J. M. Coetzee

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Coetzee, J. M.

(John Maxwell Coetzee) (kö`tsē), 1940–, South African novelist, b. John Michael Coetzee. Educated at the Univ. of Cape Town (M.A. 1963) and the Univ. of Texas (Ph.D. 1969), he taught in the United States and returned home (1983) to become a professor of English literature at Cape Town. He immigrated to Australia in 2002, becoming a citizen there in 2006, and working as a research fellow at the Univ. of Adelaide. Several of Coetzee's novels are noted for their eloquent protest against political and social conditions in South Africa, particularly the suffering caused by imperialism, apartheidapartheid
[Afrik.,=apartness], system of racial segregation peculiar to the Republic of South Africa, the legal basis of which was largely repealed in 1991–92. History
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, and postapartheid violence. His books are also known for their technical virtuosity. Often melancholy and detached in tone and spare in style, his fiction treats themes of human violence and loss, weakness and defeat, and isolation and survival. His novels include In the Heart of the Country (1977); Waiting for the Barbarians (1982); the Man Booker Prize–winning Life and Times of Michael K (1983) and Disgrace (1999); The Master of Petersburg (1994); Elizabeth Costello (2003); Slow Man (2005); and Diary of a Bad Year (2007). The last three, written after his move to Australia, have Australian settings and show a more pronounced philosophical orientation. The Childhood of Jesus (2013) is a mysterious, ahistorical fable of a man and a child exiled in a stark, quasisocialist world; it forms a trilogy with The Schooldays of Jesus (2016) and The Death of Jesus (2020). Among Coetzee's other writings are an autobiographical trilogy—Boyhood (1997), Youth (2002), and the fictionalized Summertime (2009)—and several essay collections including the literary essays in Inner Workings (2007) and Late Essays: 2006–2017 (2018). He was awarded the Nobel Prize for Literature in 2003.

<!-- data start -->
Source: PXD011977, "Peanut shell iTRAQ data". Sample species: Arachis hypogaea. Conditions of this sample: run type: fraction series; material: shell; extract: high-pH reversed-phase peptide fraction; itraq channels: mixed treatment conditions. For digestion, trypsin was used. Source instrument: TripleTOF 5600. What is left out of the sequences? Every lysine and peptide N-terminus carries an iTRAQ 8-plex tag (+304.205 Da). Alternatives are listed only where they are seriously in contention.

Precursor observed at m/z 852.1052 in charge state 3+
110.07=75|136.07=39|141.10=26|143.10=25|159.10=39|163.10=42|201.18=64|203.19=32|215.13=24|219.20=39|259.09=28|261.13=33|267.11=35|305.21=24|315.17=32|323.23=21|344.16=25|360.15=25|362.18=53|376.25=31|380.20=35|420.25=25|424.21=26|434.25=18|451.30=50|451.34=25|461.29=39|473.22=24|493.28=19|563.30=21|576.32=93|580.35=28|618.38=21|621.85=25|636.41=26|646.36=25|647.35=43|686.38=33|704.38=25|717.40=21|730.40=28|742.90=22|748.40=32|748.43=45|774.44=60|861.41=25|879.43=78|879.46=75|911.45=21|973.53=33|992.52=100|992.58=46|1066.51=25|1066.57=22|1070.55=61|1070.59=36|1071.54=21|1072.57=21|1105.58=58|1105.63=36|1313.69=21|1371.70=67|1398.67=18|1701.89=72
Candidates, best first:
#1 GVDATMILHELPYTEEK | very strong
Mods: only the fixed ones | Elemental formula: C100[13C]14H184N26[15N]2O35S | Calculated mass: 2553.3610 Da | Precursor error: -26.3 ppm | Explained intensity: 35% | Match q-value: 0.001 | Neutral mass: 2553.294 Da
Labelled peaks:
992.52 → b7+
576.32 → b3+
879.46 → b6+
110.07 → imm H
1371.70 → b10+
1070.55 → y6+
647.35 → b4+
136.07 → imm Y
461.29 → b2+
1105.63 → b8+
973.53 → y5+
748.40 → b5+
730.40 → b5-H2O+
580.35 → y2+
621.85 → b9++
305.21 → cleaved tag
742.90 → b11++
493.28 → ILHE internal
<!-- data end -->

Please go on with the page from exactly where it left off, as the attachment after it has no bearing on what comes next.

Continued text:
See D. Attwell, ed., Doubling the Point: Essays and Interviews (1992); P. Auster and J. M. Coetzee, Here and Now: Letters, 2008–2011 (2013); studies by D. Penner (1989), D. Attwell (1993), G. Huggan and S. Watson, ed. (1996), D. Head (1997), S. Kossew, ed. (1998), D. Attridge (2004), M. Canepari-Labib (2005), J. Poynter, ed. (2006), L. Sikorska, ed. (2006), L. Wright (2006), and A. Leist and P. Singer (2010).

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The introduction to this collection of essays on the writing of Nobel laureate J. M. Coetzee begins, curiously, with a defense of literary criticism and theory.
For the second time in a row now, after Imre Kertesz last year, the Swedish Academy has made a splendid and pleasant choice in awarding the 2003 Nobel to J. M. Coetzee, as in past years the aesthetic honor of the Nobel Prize got lost from time to time.